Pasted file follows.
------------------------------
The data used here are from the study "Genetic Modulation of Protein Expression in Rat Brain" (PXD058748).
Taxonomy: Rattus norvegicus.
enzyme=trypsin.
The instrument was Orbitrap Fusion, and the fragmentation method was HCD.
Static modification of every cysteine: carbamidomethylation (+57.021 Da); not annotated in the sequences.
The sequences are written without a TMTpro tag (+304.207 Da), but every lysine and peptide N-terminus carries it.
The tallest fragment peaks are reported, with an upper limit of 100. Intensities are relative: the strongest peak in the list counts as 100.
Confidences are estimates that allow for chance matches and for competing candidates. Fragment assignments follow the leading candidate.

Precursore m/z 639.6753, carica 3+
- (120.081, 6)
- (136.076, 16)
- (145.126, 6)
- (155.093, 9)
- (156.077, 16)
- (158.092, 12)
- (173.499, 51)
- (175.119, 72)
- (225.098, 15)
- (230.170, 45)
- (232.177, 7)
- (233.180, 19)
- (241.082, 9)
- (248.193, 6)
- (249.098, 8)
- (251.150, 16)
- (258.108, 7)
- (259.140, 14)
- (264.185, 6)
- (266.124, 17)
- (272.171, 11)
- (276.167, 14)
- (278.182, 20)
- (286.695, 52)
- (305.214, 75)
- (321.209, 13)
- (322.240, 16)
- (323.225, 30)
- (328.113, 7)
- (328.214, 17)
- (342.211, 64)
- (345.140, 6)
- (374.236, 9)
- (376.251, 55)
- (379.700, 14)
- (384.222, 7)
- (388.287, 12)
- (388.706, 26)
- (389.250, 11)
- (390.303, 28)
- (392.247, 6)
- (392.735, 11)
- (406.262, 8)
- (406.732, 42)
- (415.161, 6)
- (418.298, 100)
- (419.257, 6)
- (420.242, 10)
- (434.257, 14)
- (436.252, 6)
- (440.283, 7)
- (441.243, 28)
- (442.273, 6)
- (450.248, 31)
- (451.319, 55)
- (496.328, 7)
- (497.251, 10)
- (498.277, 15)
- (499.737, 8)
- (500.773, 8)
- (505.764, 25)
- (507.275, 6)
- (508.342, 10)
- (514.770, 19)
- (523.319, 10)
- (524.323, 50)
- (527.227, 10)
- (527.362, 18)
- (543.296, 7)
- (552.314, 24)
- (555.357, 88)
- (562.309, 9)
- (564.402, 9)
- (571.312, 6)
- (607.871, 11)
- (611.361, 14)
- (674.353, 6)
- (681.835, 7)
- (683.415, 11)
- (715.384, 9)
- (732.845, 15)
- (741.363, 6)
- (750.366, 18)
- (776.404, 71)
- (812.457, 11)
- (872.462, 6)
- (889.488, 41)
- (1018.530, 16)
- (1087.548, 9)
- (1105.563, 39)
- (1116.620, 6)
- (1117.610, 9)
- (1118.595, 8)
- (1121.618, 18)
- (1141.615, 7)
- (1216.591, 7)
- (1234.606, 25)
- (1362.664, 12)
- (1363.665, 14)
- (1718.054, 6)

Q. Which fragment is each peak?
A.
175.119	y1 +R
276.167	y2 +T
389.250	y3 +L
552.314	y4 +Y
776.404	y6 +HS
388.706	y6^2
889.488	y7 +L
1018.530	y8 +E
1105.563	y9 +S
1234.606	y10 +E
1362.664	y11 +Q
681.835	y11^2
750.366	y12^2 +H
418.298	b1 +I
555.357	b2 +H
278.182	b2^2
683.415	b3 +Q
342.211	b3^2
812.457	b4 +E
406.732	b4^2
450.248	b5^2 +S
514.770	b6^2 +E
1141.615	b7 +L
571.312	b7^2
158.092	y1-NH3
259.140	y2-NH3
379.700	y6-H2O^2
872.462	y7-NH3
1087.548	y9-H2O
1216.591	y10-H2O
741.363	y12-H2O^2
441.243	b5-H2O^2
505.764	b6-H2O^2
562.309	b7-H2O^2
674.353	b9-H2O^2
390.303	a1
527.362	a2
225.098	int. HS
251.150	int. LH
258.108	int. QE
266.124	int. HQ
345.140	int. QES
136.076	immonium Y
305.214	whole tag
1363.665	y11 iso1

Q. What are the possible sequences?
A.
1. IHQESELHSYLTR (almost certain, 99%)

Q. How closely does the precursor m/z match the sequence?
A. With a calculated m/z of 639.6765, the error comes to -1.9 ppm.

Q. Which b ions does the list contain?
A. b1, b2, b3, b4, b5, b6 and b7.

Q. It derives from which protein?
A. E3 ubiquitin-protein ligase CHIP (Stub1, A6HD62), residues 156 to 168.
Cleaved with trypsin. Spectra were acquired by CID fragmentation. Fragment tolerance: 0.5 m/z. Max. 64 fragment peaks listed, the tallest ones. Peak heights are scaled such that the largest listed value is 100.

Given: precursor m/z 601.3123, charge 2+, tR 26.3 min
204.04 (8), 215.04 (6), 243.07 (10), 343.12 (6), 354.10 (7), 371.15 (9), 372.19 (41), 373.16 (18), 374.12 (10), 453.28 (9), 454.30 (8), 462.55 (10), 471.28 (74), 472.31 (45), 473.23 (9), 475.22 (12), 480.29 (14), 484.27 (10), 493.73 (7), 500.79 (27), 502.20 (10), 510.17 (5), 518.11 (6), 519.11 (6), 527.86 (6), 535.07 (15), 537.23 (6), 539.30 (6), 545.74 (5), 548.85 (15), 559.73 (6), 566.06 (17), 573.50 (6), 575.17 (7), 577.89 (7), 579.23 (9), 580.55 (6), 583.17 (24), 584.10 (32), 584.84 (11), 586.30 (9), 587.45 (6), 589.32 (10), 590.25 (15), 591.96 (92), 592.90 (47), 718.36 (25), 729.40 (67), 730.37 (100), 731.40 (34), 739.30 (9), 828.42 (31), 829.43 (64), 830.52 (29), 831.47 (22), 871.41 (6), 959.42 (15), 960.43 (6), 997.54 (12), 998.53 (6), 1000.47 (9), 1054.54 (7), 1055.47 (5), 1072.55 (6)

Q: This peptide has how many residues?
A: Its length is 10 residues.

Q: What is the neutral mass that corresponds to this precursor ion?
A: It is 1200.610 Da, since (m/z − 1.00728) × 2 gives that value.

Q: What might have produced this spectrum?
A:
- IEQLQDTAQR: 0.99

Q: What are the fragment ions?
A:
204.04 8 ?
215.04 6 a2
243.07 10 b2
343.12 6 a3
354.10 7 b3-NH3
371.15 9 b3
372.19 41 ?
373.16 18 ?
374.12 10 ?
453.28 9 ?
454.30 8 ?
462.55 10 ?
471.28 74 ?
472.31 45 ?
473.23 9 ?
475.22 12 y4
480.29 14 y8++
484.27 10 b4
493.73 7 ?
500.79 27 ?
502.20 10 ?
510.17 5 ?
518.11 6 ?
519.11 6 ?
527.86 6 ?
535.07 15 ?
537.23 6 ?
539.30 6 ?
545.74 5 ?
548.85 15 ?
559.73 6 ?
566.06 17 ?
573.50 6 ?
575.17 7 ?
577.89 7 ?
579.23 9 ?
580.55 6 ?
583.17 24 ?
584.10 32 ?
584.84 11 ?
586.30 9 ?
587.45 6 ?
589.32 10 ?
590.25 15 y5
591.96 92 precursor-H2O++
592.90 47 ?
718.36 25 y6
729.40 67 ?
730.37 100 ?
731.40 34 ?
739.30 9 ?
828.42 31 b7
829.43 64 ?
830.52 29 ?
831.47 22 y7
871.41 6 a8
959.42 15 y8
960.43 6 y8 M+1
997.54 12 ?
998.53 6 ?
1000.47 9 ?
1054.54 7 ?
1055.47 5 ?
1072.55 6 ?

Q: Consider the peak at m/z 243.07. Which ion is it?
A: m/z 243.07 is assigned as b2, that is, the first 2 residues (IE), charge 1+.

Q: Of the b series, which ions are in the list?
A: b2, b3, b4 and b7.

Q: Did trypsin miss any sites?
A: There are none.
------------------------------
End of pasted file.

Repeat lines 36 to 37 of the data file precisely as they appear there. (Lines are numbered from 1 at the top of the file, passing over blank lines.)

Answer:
- (322.240, 16)
- (323.225, 30)